While all forms of skin cancer, including basal cell carcinoma, can be fatal if ignored long enough, the most common life-threatening form is melanoma, which is diagnosed 192,000 times a year in the United States and claims 9,000 lives. For many years, the “ABCDE” test for worrisome lesions was used to alert people to this dangerous disease: A for asymmetry, B for irregular border, C for color (tan, brown or black), D for diameter (usually larger than ¼-inch) and E for evolving.
Perhaps, the foundation realized, the alphabet warning was too complex and limiting. “Many melanomas and most nonmelanoma skin cancers don’t fall under the ABCDE pattern,” the foundation reported recently in its journal. “When we educate people about the warning signs of skin cancer, we often hear from them, ‘Mine didn’t look like that.’”
The Big See message can alert people to all forms of skin cancer, often unnoticed for many months or years and dismissed as “no big deal.” Last year, for example, I had a small sore on my leg that never healed, but waited six months to find out it was a basal cell carcinoma that required surgical removal.
More than five million nonmelanoma skin cancers are diagnosed annually in America, and every hour more than two people die from skin cancer even though it is the cancer everyone can see. No scans or special or invasive detection tests are required, just your eyes or those of a friend or companion who, if they see something, should say something.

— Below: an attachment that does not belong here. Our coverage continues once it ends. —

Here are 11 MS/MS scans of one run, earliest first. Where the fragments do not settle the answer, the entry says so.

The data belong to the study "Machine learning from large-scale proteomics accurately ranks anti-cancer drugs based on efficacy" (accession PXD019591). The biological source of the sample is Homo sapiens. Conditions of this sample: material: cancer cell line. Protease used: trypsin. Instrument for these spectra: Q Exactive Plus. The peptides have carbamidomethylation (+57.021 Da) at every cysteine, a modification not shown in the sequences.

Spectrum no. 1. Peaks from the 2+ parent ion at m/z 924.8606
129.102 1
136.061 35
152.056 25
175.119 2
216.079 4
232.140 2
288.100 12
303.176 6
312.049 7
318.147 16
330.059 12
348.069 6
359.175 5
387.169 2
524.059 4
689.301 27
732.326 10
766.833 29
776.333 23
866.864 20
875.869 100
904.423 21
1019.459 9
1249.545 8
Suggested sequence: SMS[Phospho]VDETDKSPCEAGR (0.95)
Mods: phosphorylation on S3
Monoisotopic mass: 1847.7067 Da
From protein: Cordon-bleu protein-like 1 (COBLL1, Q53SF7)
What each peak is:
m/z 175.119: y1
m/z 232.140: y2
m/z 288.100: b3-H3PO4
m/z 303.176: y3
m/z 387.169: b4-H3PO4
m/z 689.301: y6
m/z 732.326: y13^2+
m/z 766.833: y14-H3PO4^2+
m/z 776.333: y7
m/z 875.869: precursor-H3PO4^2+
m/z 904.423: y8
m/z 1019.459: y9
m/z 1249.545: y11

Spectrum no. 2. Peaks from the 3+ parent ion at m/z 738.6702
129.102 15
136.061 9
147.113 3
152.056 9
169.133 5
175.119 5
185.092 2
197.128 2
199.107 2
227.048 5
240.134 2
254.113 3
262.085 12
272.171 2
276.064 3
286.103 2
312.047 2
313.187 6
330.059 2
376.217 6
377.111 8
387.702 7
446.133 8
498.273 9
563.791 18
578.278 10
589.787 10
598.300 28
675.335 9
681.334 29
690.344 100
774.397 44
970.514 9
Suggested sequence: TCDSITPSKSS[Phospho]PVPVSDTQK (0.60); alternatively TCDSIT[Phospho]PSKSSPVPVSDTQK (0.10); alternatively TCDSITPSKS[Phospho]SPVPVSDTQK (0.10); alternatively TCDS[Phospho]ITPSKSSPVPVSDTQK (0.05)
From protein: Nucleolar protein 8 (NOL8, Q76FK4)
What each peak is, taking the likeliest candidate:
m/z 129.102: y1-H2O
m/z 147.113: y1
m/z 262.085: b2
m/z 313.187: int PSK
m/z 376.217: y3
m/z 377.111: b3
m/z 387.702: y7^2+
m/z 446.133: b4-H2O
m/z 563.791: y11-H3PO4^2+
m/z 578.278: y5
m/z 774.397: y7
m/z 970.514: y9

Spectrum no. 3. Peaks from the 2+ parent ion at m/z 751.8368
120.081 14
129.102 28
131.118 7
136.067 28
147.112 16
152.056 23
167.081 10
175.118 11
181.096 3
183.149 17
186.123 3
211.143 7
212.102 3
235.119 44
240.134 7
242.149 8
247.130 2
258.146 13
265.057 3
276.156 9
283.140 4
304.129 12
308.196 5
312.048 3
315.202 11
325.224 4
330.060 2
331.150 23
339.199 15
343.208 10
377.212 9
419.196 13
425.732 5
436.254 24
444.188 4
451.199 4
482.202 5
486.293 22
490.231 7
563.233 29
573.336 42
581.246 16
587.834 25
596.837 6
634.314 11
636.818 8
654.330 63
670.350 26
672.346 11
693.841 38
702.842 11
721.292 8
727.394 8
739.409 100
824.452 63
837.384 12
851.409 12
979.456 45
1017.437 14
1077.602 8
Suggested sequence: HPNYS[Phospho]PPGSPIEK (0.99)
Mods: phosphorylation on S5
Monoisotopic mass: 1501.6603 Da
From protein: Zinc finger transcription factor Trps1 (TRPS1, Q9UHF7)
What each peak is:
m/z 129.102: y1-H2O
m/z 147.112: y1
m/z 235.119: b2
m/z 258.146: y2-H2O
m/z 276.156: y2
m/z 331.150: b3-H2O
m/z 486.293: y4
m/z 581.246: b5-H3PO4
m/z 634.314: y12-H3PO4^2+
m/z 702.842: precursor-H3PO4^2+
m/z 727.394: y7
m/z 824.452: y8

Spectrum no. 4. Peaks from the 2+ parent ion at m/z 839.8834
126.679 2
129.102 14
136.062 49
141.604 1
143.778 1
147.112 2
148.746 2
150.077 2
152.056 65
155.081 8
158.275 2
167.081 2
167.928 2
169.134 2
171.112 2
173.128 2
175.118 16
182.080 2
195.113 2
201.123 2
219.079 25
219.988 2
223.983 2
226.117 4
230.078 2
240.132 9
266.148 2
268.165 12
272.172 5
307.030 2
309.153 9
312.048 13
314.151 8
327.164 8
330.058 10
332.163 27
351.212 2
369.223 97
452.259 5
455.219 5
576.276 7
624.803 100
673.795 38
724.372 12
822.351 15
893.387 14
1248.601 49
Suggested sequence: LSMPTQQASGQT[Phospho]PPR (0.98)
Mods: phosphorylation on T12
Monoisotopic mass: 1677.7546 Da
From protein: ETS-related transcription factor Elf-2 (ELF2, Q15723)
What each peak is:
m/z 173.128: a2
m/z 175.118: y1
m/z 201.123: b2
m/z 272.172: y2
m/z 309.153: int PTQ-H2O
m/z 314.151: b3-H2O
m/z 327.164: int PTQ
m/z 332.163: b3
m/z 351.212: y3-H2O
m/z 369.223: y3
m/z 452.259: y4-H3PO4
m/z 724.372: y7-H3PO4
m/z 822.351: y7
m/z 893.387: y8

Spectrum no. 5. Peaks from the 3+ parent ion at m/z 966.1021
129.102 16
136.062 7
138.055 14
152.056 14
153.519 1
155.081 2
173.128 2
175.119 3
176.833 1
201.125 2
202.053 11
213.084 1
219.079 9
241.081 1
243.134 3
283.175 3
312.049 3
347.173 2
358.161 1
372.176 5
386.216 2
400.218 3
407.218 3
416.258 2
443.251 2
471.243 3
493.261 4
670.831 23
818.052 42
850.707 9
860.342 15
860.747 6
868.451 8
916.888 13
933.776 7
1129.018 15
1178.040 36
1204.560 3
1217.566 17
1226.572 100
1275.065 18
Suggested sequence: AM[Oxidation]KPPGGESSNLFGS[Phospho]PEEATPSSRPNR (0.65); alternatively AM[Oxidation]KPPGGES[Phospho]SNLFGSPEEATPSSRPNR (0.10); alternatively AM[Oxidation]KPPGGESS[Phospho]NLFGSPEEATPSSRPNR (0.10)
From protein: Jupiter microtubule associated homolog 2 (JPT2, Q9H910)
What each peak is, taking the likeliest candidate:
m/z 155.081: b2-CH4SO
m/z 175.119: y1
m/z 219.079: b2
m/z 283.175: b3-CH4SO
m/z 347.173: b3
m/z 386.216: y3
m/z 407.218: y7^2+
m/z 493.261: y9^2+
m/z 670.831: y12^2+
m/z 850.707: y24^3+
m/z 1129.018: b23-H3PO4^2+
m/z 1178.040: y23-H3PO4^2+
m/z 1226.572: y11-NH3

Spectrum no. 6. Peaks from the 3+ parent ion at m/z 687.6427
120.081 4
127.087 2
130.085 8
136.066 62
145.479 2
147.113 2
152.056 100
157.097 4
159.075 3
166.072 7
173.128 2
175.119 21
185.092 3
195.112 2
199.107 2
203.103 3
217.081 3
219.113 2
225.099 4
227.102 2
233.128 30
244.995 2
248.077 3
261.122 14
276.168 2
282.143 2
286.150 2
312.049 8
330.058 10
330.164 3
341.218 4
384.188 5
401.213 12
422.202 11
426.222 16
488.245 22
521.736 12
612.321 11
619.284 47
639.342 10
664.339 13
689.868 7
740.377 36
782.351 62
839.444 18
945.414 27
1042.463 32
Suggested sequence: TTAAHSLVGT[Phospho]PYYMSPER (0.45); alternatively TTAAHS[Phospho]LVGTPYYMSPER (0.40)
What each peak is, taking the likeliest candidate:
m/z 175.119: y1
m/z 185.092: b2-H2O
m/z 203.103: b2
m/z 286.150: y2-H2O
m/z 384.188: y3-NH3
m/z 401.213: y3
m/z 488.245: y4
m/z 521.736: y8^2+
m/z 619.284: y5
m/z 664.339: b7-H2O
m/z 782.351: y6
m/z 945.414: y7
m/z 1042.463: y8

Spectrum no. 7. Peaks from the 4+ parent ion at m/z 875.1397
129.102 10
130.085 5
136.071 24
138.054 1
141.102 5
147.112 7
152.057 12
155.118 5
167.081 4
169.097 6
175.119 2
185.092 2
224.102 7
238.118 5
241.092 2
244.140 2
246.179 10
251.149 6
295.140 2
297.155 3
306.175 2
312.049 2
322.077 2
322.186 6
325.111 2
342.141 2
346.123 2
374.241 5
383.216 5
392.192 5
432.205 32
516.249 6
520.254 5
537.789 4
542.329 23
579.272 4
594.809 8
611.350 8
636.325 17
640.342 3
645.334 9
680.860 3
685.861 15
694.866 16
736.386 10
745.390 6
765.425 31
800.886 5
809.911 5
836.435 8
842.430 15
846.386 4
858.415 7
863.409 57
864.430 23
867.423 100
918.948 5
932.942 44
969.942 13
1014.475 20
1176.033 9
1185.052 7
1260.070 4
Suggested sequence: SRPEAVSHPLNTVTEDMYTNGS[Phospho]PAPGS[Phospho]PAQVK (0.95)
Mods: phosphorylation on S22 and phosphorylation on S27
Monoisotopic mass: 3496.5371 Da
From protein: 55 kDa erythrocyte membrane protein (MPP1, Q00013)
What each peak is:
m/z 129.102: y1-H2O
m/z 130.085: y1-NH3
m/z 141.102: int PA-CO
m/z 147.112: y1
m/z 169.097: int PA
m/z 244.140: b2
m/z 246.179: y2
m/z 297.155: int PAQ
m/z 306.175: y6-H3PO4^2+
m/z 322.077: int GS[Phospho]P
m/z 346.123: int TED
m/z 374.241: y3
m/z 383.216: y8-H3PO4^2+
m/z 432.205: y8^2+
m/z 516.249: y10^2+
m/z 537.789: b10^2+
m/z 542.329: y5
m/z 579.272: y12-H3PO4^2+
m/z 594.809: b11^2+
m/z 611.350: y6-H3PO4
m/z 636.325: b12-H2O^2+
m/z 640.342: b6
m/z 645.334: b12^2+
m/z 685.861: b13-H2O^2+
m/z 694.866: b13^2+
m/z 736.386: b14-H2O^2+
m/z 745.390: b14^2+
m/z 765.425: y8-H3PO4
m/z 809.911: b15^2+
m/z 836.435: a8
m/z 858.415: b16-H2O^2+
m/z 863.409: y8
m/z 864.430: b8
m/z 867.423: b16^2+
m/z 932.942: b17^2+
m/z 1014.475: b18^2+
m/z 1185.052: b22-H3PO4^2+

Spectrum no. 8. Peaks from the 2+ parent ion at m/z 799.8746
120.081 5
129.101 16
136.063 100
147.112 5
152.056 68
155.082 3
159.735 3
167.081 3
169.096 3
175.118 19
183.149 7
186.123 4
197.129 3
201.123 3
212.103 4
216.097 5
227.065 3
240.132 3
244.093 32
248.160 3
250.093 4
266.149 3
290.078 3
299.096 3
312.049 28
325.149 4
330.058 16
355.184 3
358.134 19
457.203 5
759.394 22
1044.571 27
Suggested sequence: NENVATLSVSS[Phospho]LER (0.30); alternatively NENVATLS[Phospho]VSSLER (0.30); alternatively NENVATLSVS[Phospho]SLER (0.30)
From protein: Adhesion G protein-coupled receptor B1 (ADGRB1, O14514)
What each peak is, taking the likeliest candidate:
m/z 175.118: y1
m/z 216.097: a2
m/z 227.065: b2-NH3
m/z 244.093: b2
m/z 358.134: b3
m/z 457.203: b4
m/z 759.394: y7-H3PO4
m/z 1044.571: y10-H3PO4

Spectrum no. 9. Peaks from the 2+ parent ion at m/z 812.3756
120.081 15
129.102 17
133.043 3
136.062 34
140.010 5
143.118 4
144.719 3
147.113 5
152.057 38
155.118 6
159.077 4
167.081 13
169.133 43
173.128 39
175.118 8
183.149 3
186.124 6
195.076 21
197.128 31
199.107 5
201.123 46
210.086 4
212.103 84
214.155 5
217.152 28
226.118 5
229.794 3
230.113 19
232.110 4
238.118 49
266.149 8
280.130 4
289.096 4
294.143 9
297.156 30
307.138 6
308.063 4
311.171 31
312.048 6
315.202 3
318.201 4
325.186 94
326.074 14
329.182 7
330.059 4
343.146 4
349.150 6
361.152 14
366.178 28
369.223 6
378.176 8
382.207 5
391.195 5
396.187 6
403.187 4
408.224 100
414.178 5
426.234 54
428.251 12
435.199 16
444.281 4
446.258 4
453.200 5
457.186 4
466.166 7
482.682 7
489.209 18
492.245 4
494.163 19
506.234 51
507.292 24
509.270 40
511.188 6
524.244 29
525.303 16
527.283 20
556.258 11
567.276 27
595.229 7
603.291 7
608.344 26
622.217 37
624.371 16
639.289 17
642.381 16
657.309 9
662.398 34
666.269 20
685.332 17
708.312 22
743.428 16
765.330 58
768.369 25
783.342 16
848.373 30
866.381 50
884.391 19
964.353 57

Complementing the foundation’s new The Big See message is a “What’s that?” alert and a talking mirror being placed in retail locations nationwide in which a lively comedian tells people about skin cancer.
As Ms. Manber said in an interview, “Most people don’t realize that just five sunburns can double your chances of developing melanoma. They don’t know that one person in five will get skin cancer.” Now determined to raise awareness about detecting this disease, she joins skin cancer specialists in urging people to install a full-length mirror in their home to facilitate frequent skin checks. By standing with your back to the full-length mirror and holding a hand mirror, I’ve found that even a person who lives alone can do a full body self-exam.